Even though Americans’ net worth still hasn’t recovered from the Great Recession of 2007-2009, many of us continue to dream of retiring early. A survey by the financial services provider TIAA-CREF in early 2014 found that 37% of Americans plan to retire before age 65.

Not everyone will have a choice in the matter, of course. Job loss, health problems or family responsibilities can disrupt the best-laid retirement plans, forcing people out of the workforce sooner than expected. According to a 2014 Gallup survey, the average age at which today’s retirees report they retired is a relatively early 62.

But if you're lucky enough to have control over when you retire, it's worth thinking through the pros and cons before you make any rash decisions. Even if you can afford to retire early, you might not want to.

Some Pros of Retiring Early

1. It could be good for your health. A 2002 study of British civil servants, for example, found that retiring at age 60 had no effect on the subjects’ physical health and that those with higher-level jobs saw an improvement in mental health, possibly because they were no longer subject to work-related stress (and had better pensions than lower-ranked workers). Other studies, however, have suggested that retirement can be hazardous to your health, as we’ll get to in the next section.

2. You’ll enjoy more time for travel. The earlier you retire, the more years you’ll have before health issues begin to limit your mobility.

3. It’s an opportunity to start a new career. If you dream of switching fields or starting your own business, sooner may be better than later. You’ll be a more desirable job candidate to many employers the more years you have ahead of you. And if you want to be your own boss, you’ll have more time to get your business off the ground. A business you launch at age 60, for example, could easily keep you intellectually challenged and out of mischief for another 20 years or more. See Don't Retire Early - Change Careers Instead.

Some Cons of Retiring Early

1. It could be bad for your health. A 2008 analysis from the National Bureau of Economic Research reported that retirement leads to declines in mental health and mobility, and increases in other poor health outcomes, such as heart disease and stroke. While that’s one argument for delaying retirement, those problems aren’t inevitable. The report also concluded that retirees who remained physically active and socially connected were less likely to suffer any ill effects.

2. Your Social Security benefits will be smaller. The sooner you start to take Social Security, the lower your benefits will be. For example, if you were born in 1960 or later and you start taking benefits at age 62, the earliest age at which you’re eligible, your monthly benefits will be 30% less than if you wait until age 67, which Social Security refers to as your “full retirement age.” For each year you postpone from age 67 to 70, you’ll receive an additional 8% in your monthly benefit. After age 70, there’s no further bonus for delaying.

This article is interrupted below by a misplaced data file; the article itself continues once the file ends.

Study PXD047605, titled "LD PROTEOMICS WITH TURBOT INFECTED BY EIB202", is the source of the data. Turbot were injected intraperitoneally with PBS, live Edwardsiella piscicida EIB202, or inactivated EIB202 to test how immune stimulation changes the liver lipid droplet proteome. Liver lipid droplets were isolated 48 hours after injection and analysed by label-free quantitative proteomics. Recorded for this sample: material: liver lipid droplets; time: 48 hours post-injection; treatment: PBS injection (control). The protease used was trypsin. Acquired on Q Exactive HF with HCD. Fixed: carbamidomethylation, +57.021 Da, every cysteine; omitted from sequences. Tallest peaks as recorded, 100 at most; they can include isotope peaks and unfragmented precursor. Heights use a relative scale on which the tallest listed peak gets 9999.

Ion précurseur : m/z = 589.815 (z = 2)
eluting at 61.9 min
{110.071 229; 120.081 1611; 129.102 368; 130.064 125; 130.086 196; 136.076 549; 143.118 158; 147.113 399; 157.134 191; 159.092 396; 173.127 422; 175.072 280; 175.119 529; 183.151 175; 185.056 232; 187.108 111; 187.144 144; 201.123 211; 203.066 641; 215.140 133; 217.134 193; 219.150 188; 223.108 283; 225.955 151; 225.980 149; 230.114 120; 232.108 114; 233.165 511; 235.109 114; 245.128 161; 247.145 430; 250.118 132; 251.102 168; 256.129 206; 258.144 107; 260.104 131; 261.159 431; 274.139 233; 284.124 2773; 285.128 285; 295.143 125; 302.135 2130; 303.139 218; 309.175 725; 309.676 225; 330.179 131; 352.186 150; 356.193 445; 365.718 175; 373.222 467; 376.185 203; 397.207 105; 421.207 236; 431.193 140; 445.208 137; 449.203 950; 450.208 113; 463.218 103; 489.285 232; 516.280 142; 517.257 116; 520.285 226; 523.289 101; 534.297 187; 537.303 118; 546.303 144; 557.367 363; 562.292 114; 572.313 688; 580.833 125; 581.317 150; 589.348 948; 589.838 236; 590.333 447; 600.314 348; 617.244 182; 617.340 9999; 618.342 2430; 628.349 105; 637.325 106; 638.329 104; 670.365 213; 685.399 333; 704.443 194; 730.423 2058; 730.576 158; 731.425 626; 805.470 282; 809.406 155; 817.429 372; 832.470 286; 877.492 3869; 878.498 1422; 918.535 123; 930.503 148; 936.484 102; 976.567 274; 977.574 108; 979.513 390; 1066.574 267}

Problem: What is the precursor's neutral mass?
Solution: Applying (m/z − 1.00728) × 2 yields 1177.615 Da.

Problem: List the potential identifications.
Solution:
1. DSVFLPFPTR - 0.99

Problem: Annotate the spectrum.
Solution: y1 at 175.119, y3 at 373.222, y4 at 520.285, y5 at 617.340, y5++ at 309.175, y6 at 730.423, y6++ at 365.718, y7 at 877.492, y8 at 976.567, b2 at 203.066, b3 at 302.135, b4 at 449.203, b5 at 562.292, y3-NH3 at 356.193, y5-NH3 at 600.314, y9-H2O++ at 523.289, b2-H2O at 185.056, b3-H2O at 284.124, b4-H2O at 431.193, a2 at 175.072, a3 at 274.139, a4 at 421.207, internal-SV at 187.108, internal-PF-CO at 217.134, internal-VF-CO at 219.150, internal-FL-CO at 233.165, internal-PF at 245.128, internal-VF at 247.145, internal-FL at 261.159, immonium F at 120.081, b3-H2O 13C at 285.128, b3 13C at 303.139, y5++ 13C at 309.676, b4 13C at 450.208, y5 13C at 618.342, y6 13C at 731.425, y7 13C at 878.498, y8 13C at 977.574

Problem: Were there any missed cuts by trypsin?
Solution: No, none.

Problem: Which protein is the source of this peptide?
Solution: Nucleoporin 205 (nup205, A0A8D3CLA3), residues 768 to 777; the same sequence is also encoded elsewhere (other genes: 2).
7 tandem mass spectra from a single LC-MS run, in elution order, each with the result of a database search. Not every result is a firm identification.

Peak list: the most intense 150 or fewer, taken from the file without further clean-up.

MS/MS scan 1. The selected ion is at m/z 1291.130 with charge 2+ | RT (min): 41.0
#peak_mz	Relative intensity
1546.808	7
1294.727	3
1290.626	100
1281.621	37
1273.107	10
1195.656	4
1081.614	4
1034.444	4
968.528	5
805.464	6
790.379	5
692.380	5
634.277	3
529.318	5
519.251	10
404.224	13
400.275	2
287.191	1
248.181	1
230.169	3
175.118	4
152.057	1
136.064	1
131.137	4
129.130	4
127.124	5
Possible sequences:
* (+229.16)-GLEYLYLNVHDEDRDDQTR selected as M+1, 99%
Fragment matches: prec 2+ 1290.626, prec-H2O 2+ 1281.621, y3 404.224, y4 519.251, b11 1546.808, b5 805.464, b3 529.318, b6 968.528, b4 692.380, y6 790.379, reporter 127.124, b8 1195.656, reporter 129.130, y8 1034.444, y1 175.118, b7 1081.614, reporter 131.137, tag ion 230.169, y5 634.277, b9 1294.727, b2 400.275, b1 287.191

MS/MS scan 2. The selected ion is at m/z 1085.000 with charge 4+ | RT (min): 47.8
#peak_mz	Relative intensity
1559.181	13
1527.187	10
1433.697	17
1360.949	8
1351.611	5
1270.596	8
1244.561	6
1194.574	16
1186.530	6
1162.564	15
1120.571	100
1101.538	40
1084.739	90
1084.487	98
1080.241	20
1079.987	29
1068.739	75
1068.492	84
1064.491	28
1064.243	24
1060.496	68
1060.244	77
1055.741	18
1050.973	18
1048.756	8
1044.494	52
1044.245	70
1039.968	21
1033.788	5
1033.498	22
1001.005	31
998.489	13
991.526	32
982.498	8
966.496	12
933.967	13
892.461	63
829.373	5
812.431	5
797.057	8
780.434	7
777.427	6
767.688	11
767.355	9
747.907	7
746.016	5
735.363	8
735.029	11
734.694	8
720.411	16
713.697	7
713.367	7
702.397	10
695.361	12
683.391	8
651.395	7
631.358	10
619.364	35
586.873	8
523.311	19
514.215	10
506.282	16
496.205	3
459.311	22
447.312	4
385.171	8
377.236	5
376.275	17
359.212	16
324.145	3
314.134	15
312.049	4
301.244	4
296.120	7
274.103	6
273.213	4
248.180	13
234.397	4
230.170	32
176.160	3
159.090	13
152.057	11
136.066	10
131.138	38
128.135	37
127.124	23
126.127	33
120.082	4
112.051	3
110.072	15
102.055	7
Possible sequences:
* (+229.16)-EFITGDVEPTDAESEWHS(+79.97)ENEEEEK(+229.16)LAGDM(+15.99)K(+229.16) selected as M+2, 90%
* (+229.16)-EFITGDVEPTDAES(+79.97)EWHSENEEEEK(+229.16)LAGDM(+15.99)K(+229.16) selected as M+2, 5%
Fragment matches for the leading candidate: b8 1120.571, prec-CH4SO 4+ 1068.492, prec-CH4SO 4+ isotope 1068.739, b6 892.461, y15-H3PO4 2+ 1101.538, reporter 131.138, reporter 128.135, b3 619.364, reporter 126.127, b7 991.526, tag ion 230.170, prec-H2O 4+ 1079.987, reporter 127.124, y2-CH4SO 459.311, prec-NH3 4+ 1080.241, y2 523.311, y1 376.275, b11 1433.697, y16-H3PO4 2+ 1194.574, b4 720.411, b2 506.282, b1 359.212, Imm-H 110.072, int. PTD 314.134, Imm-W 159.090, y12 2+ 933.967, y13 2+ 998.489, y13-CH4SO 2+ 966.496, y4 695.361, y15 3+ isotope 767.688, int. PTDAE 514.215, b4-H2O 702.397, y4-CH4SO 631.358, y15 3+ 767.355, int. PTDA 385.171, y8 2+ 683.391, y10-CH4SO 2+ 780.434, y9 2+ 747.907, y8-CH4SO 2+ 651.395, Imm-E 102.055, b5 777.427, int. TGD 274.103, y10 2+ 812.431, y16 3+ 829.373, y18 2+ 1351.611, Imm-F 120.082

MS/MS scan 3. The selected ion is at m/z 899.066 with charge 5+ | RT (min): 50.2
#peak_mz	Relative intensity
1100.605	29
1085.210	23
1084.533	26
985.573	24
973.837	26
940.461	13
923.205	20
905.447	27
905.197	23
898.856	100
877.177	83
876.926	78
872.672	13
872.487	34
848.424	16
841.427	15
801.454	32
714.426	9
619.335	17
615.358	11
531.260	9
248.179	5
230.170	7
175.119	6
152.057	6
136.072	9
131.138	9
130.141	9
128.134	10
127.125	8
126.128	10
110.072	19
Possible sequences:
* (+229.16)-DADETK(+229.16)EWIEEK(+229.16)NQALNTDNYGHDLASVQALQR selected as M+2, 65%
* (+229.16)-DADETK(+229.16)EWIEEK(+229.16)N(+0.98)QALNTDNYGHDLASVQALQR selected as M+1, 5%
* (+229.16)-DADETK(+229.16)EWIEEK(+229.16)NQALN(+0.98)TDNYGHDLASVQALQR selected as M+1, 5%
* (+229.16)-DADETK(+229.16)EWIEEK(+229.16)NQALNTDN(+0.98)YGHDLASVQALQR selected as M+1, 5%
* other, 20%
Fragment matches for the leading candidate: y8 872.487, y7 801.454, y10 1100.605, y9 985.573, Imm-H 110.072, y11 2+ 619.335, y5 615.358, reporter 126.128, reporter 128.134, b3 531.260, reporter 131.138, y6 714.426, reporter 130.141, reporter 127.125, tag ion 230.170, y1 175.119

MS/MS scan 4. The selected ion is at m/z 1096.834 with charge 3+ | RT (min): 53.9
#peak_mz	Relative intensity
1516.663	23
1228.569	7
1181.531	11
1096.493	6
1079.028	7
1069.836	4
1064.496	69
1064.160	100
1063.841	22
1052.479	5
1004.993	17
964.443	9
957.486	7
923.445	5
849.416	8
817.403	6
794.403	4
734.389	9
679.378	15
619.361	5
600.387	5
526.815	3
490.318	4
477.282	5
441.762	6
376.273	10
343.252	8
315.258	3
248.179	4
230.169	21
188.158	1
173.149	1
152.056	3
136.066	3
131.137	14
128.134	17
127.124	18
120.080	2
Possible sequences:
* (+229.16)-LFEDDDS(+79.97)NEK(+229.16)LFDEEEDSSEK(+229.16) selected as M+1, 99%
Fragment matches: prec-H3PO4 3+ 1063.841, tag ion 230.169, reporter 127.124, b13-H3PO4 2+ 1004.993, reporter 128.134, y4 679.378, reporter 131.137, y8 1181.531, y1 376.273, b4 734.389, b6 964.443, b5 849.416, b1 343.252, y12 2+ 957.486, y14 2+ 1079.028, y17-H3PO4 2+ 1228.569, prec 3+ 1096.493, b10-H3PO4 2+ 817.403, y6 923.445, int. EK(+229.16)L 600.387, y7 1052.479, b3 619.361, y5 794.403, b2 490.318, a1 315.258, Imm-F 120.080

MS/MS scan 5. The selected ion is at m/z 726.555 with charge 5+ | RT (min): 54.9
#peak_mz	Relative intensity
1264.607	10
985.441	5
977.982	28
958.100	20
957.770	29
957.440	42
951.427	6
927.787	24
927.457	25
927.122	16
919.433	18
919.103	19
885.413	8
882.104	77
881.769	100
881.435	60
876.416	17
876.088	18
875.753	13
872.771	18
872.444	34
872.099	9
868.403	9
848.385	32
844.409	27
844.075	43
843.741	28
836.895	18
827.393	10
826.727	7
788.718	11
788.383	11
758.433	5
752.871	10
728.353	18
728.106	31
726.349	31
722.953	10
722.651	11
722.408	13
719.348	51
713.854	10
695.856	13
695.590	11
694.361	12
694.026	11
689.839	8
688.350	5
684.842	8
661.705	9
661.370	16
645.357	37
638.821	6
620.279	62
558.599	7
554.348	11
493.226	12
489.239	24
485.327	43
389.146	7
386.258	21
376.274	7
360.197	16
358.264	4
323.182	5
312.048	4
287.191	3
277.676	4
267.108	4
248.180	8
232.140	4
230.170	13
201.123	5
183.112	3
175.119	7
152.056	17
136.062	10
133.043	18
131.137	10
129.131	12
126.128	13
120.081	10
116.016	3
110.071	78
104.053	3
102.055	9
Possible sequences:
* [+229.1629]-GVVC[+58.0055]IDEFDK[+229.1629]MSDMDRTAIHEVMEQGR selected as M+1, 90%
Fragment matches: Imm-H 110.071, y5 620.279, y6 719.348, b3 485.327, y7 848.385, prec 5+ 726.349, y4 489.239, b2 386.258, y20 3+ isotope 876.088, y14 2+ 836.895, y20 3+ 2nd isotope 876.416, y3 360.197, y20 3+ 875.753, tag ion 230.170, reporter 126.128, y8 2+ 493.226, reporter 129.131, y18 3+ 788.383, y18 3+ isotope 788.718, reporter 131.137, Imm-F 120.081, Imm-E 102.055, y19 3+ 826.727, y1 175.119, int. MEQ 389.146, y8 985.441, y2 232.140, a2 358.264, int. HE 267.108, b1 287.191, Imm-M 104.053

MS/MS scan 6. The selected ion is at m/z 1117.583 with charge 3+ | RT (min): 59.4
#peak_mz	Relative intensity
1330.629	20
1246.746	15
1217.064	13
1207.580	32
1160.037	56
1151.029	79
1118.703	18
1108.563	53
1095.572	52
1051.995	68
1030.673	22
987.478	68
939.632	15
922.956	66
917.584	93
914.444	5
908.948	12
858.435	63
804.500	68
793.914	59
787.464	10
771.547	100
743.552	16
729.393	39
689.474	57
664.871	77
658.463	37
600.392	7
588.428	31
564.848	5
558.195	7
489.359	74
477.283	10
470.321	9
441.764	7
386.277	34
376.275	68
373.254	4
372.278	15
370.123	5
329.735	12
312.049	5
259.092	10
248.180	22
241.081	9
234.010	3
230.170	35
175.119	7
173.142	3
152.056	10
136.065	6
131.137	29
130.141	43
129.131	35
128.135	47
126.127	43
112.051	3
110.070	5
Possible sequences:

3. Your retirement savings will have to last for more years. If you retire at age 62 and live to 90, let’s say, your IRAs and other savings will have to cover you for 28 years. If you retire at 70 and live for the same length of time, however, your savings will only have to last for 20 years. Working longer also means you’ll have more years to contribute to a 401(k) or other retirement plan, and the money in your plan will have more time to compound.

4. You’ll need to find health insurance. Unless your ex-employer provides it, you'll have to pay for health insurance on your own until you're eligible for Medicare at age 65.

5. You might get bored and miss working. Many retires have a tough time making the transition from the daily routines of a fulltime job to the unstructured life of retirement. They may also miss their former colleagues (sometimes even the boss) and yearn to return. Unfortunately it isn't easy to get back into the workforce once you've left it, voluntarily or otherwise. A 2012 report by the U.S. Government Accountability Office noted that people over age 55 generally need more time to find new jobs than their younger counterparts do.

A Middle Ground

If you don’t want to retire early for fear you’ll regret the decision but also don’t want to wait so long that you miss out on the pleasures of retirement, there are ways to have the best of both worlds. For example, you could do some of the traveling you’ve been saving for your retirement years while you’re still working. Or, you might try to negotiate a reduced work schedule with your employer and enjoy the life of a retiree on your days off, an arrangement that’s often referred to as “phased retirement.”

The Bottom Line

Deciding when to retire is a complex decision that isn’t just a question of dollars and cents. Your health, family obligations and individual temperament all figure into it, or at least they should. Perhaps most important is whether you’ve thought through what you plan to do with your retirement years, however many of them lie ahead. As the wise old retirement cliché put it, it’s important not just to retire from something but to something.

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